The wide array of options available in India has created an inviting market for specialist banking. The prospect of a utility bank, for example, that provides transactional services, or a payment specialist bank that deals exclusively with home loans (one of the safest areas of lending for Indian banks), or an inclusion bank that serves only bottom-of-the-pyramid customers—all of these are untapped possibilities that can tremendously change the banking system in India and bring better services to large segments of the population.

India’s economic diversity is a ready ground for specialist and differentiated services where banks will be allowed to focus on individual niches and strengthen their capabilities – through access to payment systems, ability to raise deposits, regulatory oversight, etc.

The bank’s proposal to issue differentiated banking licenses has also gained attention from many foreign firms. Several mid-sized foreign lenders are keen to apply for such a license whenever the RBI decides to offer them in the future, though it is unclear whether the RBI would allow foreign lenders to operate under a differentiated license without first establishing a subsidiary. Under the current RBI rules, foreign banks that entered India after 2010 must operate as a subsidiary rather than setting up branches.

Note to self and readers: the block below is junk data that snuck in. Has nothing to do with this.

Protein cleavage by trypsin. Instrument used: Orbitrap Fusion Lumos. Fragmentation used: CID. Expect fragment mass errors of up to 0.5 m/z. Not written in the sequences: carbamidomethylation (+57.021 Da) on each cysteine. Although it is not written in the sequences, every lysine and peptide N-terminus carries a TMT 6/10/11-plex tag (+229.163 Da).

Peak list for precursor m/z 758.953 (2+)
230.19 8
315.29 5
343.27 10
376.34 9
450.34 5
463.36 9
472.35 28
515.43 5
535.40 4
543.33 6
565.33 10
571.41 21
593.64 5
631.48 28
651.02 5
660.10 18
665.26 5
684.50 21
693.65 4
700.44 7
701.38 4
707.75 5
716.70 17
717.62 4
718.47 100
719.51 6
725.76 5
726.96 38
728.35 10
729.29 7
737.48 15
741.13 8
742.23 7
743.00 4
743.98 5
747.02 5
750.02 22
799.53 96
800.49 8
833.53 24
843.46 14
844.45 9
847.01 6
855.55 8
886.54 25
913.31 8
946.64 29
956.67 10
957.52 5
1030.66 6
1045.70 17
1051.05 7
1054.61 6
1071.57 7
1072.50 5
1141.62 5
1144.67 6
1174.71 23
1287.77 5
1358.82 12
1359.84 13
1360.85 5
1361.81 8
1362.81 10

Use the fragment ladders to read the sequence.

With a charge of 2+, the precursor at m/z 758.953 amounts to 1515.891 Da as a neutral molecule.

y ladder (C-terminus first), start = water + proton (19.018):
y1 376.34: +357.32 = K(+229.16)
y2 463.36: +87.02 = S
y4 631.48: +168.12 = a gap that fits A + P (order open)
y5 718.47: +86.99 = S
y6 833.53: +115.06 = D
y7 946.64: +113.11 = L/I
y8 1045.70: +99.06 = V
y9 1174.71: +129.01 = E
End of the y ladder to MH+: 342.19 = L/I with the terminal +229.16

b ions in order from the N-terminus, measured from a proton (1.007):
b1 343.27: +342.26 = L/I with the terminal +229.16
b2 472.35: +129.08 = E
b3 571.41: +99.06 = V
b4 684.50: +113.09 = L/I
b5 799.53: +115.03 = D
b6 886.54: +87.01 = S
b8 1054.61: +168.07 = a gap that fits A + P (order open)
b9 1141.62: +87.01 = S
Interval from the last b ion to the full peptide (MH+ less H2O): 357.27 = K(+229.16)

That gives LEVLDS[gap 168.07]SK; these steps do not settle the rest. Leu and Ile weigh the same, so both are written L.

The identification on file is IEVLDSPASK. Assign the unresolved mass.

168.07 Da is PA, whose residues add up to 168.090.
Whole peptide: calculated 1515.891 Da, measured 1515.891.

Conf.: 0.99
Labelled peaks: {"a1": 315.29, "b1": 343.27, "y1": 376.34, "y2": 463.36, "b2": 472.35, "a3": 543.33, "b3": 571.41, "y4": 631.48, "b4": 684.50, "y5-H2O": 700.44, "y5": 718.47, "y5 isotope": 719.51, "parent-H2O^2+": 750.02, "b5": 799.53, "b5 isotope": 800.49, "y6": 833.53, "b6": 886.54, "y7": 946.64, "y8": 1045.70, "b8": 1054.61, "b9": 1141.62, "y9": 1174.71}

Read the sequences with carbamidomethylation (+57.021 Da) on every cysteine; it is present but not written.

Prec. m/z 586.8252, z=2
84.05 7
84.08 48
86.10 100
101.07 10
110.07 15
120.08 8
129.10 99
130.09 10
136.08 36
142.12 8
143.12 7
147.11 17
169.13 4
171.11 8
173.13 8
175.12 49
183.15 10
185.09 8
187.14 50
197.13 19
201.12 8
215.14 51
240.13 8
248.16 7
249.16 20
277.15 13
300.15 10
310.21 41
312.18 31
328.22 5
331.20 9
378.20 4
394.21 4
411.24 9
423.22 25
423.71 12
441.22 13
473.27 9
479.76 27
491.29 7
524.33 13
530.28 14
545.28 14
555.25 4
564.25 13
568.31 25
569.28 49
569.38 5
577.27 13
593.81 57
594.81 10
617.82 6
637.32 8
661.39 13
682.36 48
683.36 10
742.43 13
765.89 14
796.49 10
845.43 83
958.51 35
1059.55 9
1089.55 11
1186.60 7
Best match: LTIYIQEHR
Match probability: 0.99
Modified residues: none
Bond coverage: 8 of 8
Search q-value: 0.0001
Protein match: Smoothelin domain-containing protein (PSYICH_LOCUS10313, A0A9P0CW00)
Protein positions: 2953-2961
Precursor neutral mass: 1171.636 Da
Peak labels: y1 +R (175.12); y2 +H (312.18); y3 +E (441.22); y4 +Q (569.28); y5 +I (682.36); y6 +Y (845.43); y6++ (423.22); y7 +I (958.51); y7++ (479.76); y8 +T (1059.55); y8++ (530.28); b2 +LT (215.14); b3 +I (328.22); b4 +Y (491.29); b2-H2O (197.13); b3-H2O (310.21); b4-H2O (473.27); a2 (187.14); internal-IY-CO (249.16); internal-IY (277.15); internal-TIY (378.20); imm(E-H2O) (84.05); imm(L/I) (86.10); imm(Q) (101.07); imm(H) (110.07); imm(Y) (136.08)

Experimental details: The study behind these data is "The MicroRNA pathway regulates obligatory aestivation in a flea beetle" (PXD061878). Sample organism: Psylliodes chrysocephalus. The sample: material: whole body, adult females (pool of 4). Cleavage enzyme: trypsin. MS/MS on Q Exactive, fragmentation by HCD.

In an interview to Business Standard, an unnamed foreign lender said that “Of the 43 foreign banks in India, only four or five are engaged in full-fledged banking. The rest are doing specialized banking business, though they have been given a universal banking license. It makes sense for them to opt for a differentiated banking license and maintain focus on their core activity. We are certainly open to this idea.”